Toxic substance department records point to inaction in chemical cases
November 21, 2013
By KAREN VELIE
Almost two years ago, a San Luis Obispo city employee ordered others to dump chemicals and paints at a city facility. The state’s Department of Toxic Substance Control began an investigation and told witnesses that criminal cases would be started in about six months.
As the two-year anniversary of the dumping approaches, the department has not taken any enforcement action and the case remains open, DTSC staff counsel Jay Cross said. The department’s own records suggest that it is highly unlikely that any enforcement action will ever happen.
The department is charged with protecting Californians from exposure to toxic substances. But even though the agency’s criminal investigators open dozens of cases each year, they rarely follow through with prosecution and often fail to collect fines.
Since Jan. 1, 2012, the agency has opened 239 investigations, though it only followed through with an enforcement request in one case, according to DTSC spreadsheets.
In January, 2012, a city employee told several subordinates to pour out cans of acetone (solvents), varnish, epoxy, creosote, enamel paint and latex paint. The chemicals were dumped on an asphalt parking lot that abuts a grassy area and is within 250 feet of a waterway, CalCoastNews reported.
Following the CalCoastNews article, investigators from the Department of Toxic Substance Control arrived in the city and mounted an investigation. Investigators assured witnesses who agreed to provide information about the deliberate dumping that the DTSC planned to file criminal charges.
The 25-year-old agency is responsible for enforcement, regulation, and pollution prevention. If investigators discover illegal disposal of waste, their job is to seek criminal prosecution from city attorneys, county district attorneys, the California Attorney General or the U.S. Attorney, according to the DTSC.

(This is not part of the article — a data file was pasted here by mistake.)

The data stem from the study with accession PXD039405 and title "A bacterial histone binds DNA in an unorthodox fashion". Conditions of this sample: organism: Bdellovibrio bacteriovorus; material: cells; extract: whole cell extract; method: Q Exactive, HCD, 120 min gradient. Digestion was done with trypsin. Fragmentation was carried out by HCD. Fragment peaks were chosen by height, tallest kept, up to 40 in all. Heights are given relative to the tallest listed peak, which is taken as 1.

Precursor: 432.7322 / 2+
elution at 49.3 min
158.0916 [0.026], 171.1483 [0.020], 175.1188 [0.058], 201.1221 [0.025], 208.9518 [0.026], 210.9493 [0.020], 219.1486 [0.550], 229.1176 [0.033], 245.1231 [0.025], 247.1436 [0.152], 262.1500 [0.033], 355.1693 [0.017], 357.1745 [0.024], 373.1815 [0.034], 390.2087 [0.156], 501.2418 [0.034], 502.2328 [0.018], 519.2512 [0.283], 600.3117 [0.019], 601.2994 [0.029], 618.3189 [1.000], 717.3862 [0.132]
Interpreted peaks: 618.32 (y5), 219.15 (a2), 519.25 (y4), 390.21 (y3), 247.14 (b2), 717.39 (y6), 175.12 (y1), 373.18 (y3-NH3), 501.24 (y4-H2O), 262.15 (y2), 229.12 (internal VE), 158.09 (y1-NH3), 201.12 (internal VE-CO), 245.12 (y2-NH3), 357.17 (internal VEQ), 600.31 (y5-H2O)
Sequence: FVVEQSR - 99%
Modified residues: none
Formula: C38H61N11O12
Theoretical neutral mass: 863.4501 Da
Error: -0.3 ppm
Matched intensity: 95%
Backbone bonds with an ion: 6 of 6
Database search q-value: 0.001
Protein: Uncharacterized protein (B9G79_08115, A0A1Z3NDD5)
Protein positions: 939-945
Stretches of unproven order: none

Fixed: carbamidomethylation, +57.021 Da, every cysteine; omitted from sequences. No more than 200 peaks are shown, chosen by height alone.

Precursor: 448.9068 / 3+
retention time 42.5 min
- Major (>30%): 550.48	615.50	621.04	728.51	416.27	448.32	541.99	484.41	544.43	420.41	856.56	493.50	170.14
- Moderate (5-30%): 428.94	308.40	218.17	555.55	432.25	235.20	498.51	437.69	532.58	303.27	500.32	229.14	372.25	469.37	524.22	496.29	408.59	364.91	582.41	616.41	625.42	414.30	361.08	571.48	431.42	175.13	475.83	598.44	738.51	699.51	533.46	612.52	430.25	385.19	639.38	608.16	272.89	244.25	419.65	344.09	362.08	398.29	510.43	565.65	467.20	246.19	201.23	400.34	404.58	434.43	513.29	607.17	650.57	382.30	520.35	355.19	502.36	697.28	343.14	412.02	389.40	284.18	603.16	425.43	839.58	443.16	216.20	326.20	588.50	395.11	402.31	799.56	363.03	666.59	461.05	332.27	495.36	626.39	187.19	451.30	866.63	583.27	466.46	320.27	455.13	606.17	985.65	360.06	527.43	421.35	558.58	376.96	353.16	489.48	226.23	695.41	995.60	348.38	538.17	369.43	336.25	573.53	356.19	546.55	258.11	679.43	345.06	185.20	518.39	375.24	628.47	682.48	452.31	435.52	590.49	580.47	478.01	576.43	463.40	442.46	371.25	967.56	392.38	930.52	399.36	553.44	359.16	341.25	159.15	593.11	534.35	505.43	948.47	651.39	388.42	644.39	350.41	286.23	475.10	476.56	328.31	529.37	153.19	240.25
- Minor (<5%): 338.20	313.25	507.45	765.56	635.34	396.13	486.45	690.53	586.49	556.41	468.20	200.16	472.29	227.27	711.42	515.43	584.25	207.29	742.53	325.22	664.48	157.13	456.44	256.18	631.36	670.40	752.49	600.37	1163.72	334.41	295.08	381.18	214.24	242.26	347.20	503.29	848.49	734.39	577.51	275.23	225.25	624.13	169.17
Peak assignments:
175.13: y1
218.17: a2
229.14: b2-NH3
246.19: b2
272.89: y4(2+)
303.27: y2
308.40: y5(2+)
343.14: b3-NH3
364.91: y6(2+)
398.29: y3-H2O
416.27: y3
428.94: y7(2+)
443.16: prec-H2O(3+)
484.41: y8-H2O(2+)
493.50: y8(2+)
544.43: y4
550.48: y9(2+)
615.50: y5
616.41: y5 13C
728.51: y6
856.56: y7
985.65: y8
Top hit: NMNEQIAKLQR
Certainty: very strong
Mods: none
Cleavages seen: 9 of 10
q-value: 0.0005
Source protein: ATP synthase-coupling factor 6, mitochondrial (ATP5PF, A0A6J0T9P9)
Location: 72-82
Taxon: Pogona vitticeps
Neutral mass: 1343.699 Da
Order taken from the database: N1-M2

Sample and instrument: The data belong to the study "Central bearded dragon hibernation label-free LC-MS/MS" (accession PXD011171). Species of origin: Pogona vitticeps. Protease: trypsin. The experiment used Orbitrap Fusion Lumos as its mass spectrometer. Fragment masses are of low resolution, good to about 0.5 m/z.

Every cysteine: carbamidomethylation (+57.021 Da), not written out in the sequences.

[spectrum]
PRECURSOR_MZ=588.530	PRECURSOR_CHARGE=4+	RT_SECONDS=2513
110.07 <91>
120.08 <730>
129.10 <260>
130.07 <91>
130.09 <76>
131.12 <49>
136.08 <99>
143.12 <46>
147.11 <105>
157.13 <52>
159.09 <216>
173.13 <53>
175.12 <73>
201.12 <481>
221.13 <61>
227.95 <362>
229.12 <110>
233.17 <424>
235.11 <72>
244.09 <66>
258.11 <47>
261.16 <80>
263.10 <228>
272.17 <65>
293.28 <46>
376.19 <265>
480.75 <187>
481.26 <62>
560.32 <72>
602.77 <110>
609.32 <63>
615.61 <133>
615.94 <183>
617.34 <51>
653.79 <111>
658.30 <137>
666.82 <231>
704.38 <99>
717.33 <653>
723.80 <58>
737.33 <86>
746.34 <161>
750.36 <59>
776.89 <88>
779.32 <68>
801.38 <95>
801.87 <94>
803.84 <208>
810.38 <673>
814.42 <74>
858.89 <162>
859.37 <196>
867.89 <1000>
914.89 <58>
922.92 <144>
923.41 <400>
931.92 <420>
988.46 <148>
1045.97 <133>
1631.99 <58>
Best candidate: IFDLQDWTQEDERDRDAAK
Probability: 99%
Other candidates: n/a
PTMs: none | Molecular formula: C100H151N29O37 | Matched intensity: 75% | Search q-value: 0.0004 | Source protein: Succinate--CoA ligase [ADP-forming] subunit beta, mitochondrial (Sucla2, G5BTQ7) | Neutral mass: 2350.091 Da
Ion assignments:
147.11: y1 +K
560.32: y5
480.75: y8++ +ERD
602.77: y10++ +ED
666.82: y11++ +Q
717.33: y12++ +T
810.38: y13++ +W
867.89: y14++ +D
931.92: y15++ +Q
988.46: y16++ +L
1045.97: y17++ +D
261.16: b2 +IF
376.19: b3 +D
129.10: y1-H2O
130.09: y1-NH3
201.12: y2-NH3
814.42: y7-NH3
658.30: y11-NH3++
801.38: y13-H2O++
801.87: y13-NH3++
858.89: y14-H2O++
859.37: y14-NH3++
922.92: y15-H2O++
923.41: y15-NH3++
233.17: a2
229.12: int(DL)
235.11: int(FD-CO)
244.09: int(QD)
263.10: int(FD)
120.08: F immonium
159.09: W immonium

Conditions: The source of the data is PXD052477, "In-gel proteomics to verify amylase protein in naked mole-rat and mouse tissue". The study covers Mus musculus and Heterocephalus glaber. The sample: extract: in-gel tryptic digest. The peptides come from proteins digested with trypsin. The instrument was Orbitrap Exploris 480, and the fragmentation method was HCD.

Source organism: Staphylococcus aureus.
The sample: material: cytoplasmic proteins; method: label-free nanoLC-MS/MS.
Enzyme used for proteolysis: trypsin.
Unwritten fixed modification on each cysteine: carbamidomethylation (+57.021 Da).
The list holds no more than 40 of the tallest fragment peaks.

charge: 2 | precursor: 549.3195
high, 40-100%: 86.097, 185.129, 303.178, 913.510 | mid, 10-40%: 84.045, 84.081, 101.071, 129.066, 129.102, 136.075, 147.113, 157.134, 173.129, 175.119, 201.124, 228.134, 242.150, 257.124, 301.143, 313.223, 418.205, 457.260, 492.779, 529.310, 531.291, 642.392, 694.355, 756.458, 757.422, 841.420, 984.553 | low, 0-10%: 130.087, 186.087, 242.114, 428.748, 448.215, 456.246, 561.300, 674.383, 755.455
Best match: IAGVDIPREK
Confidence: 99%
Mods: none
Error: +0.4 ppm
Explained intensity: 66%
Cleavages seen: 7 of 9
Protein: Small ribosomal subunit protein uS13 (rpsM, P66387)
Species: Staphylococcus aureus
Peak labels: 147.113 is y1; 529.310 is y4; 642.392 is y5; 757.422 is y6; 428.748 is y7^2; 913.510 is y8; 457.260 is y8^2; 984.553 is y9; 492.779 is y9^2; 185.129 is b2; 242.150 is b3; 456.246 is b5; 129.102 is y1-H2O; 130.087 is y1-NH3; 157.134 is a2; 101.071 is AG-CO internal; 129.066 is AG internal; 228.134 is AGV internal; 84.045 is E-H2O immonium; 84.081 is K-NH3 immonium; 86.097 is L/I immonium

But over the past decade, the number of department criminal investigations has dropped by half while the number of cases sent for enforcement is almost non-existent, according to DTSC spreadsheets.
In 2005, department investigators asked prosecutors to bring charges against polluters involved in 45 investigations. Those numbers have fallen to two requests for enforcement in 2011, one in 2012 and none in 2013, according to department spreadsheets.
The department has a budget of $189 million for 2013 and has 866 employees, its files show.
In addition to a failure to initiate criminal enforcement, in May the agency admitted it had no system in place to track unpaid fines and that it had failed to collect more than $185 million, DTSC spokesman Jim Marxen told NBC.
Several legislators have asked the California Office of Oversight and Outcomes to investigate allegations the department’s failures to act are costing taxpayers and risking the public’s health.
In January 2011, San Luis Obispo waste water collections supervisor Bud Nance told staffers to remove the contents of the hazardous waste storage shed at the city corporation yard on Prado Road and empty cans in the yard. After about two weeks, the chemical dump was reported to firefighter Kerry Boyle who inspected the site, according to city staff emails.
At the time, Boyle concluded that the city was not required to follow laws regarding the disposal of hazardous materials. Instead, he allowed city staff to pour kitty litter onto the chemicals and then transport the waste to the Cold Canyon Landfill for disposal.
San Luis Obispo city attorney Christine Dietrick supported Boyle’s conclusion and said that no wrong doing had occurred.
In June 2012, the San Luis Obispo Fire Department filed a notice of violation against the city’s public works department for the illegal dumping of hazardous waste. However, no criminal prosecution has been brought or fines levied.